The latest Soapbox Science mini-series focuses on the role of mentors in science. Tying in with this year’s Lindau Nobel Laureate meeting, where almost 600 young scientists have the opportunity to meet each other and 25 Nobel laureates, we’ll be looking at the importance of supportive relationships and role models. We’ll hear from a mix of mentors, mentees and projects set up to support scientists and we aim to explore not just the positive examples of good mentoring but what can happen when these key relationships are absent or break down. For more discussions around this year’s Lindau meeting, check out the Lindau Nobel Community site.
Michelle L. Oyen is a Lecturer in Mechanics of Biological Materials in the Mechanics and Materials Division and the Engineering for the Life Sciences (Bioengineering) group in the Cambridge University Engineering Department. She holds a B.S. degree in Materials Science and Engineering and an M.S. Degree in Engineering Mechanics, both from Michigan State University and a Ph.D. degree in Biophysical Sciences and Medical Physics from the University of Minnesota. She joined Cambridge Engineering in 2006 following an appointment as Research Scientist at the University of Virginia Center for Applied Biomechanics. She is a member of the Materials Research Society, and webmaster for the new UK-based Bioengineering Society.
Engineering has undergone a revolution in the 21st century, and is just as likely to be associated with medicine or biology as with bridges and buildings. I work in the interdisciplinary field of bioengineering–using engineering principles to understand the natural world. Given how broad this field is, it is perhaps not surprising that I have three degrees in three different subjects: materials science, engineering mechanics, and medical physics. These educational experiences have prepared me to work both in biomedical engineering, with an aim to improve human health, and in more general bioengineering, as in learning from nature to make more environmentally-friendly materials.
As a Lecturer in the Department of Engineering at the University of Cambridge, I have to wear many hats including teaching, research, and both internal and external service. I lead a research group which is currently averaging around ten people, and consists of Master’s and PhD students from all over the world. Mentoring these students is the most rewarding part of my job. Of course I am responsible for their scientific development and progress, but I am also strongly involved with teaching them communications skills, both written and oral, helping them choose and then progress along a strategic career path, and generally navigating their lives during the time that they spend in my group.
Mentoring is a natural part of my job, and arguably one of the most important aspects of my day. Being an effective mentor in my world requires a number of skills that were not necessarily obtained during the course of my formal Bachelor’s-Master’s-PhD studies prior to starting in this post. A key requirement is to be culturally sensitive in the environment of the global university. As an American living in the UK, my default position is to be hyper-aware of the differences between the local Britons and me. My research group looks like a mini-United Nations with current and past members from Continental Europe, Africa, East Asia and America, as well as England, Scotland and Northern Ireland. The mentor-mentee interaction depends very much on the cultural background of both mentor and mentee, and is unique for each pairing.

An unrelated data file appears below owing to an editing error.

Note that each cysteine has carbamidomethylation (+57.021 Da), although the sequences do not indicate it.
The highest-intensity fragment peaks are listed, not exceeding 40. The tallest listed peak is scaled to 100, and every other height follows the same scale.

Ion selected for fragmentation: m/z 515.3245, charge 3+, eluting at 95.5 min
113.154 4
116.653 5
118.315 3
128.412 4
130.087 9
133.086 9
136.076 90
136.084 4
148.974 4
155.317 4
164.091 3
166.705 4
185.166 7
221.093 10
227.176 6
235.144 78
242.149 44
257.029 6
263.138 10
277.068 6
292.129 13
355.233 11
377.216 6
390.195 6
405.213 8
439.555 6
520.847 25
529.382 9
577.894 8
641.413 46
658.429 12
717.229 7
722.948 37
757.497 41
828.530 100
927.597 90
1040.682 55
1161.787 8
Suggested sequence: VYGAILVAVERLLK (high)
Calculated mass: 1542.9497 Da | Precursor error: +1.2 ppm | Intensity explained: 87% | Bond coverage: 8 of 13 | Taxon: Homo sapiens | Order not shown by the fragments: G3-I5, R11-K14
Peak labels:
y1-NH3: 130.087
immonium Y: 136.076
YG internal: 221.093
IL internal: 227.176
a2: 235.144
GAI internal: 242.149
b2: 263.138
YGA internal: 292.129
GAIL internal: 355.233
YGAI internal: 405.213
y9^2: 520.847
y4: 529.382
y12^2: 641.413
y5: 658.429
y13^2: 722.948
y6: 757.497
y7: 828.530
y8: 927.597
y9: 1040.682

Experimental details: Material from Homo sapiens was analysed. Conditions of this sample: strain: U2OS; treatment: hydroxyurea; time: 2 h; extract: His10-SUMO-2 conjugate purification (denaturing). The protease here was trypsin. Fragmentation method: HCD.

Further, there are two separate aspects to my role as a mentor: one that is general and one that specifically addresses the unique challenges arising for women in science and engineering. My group averages about 50% female, so these gender-related aspects are a substantial focus within my group, but I also find that young women from other research groups have approached me for advice and assistance on occasion, and I have always welcomed such approaches. In this context, mentorship can range from the profound–what are the realities of trying to balance academic and family life–to the seemingly superficial–should female students wear heels and short skirts to lectures and practicals in an Engineering department. All of these are serious questions that affect the day-to-day lives of young women, and thus require thoughtful answers.
As part of my general ethos for managing a group, I like to emphasize a team attitude, which opens the door for peer mentoring. Examples include students critiquing group members’ practice presentations ahead of conferences, and asking them to review each other’s manuscript drafts before they hit my desk. Peer mentoring is important to me on a philosophical level, but it is also extremely practical. One of the greatest impediments to effective mentoring in an academic setting is time. By encouraging peer mentoring, I can present opportunities for students to gain their own mentoring experiences while eliminating the requirement that all mentoring comes via me, thus preserving my time for a greater variety of tasks.
It is easy to grow cynical of modern academic life, as it has become increasingly governed by numbers, such as the size of your research contracts and the bibliometric analysis of your publications. My hope for my fellow beleaguered academics, especially the young ones just beginning their careers in academia, is to resist the temptation to put mentoring on the back burner. Yes, it is true that mentoring does not contribute to your funding portfolio, but relationships built with students through mentoring can’t help but contribute significantly to the total group output. And most importantly, time spent mentoring the next generation provides respite from worrying about the numbers, and provides the rare opportunity for an unadulterated sense of accomplishment when students start to thrive in their research roles.